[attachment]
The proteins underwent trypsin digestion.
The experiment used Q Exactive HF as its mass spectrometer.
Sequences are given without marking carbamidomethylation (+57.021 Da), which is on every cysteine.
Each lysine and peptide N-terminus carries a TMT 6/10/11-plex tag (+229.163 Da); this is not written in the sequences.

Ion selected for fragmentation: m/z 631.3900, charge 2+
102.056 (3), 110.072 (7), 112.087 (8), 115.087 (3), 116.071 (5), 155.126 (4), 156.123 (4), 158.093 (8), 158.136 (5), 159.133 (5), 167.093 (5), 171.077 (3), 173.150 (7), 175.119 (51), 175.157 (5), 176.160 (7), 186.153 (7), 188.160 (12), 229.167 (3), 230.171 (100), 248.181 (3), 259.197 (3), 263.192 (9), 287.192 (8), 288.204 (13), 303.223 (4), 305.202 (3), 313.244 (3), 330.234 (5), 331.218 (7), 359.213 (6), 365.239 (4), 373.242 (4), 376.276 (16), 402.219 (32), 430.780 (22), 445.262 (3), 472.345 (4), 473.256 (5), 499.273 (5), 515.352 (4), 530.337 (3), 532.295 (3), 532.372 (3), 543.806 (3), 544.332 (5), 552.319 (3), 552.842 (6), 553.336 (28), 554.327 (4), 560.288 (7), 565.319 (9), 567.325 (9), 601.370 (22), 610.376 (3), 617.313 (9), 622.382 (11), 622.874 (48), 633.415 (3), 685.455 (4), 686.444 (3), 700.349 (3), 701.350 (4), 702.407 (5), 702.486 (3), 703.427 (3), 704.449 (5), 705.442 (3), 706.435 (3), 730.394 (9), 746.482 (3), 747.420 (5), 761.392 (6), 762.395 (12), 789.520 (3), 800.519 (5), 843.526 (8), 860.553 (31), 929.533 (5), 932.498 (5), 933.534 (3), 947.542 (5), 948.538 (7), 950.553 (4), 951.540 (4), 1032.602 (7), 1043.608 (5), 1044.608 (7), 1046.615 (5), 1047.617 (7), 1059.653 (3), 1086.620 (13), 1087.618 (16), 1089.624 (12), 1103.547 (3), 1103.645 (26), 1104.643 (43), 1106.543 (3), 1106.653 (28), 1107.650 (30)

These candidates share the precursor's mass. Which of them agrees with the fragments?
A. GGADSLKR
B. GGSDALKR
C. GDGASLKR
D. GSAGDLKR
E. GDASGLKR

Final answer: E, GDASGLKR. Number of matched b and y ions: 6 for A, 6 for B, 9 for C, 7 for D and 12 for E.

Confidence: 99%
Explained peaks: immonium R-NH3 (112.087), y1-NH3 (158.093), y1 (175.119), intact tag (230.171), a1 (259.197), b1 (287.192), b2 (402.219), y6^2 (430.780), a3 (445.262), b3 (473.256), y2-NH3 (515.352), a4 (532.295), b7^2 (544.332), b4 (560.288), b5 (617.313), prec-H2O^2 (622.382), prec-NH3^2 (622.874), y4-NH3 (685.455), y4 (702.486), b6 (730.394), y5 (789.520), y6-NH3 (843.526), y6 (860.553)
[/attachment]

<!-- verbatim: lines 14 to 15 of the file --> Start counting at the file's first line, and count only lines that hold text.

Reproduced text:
Confidence: 99%
Explained peaks: immonium R-NH3 (112.087), y1-NH3 (158.093), y1 (175.119), intact tag (230.171), a1 (259.197), b1 (287.192), b2 (402.219), y6^2 (430.780), a3 (445.262), b3 (473.256), y2-NH3 (515.352), a4 (532.295), b7^2 (544.332), b4 (560.288), b5 (617.313), prec-H2O^2 (622.382), prec-NH3^2 (622.874), y4-NH3 (685.455), y4 (702.486), b6 (730.394), y5 (789.520), y6-NH3 (843.526), y6 (860.553)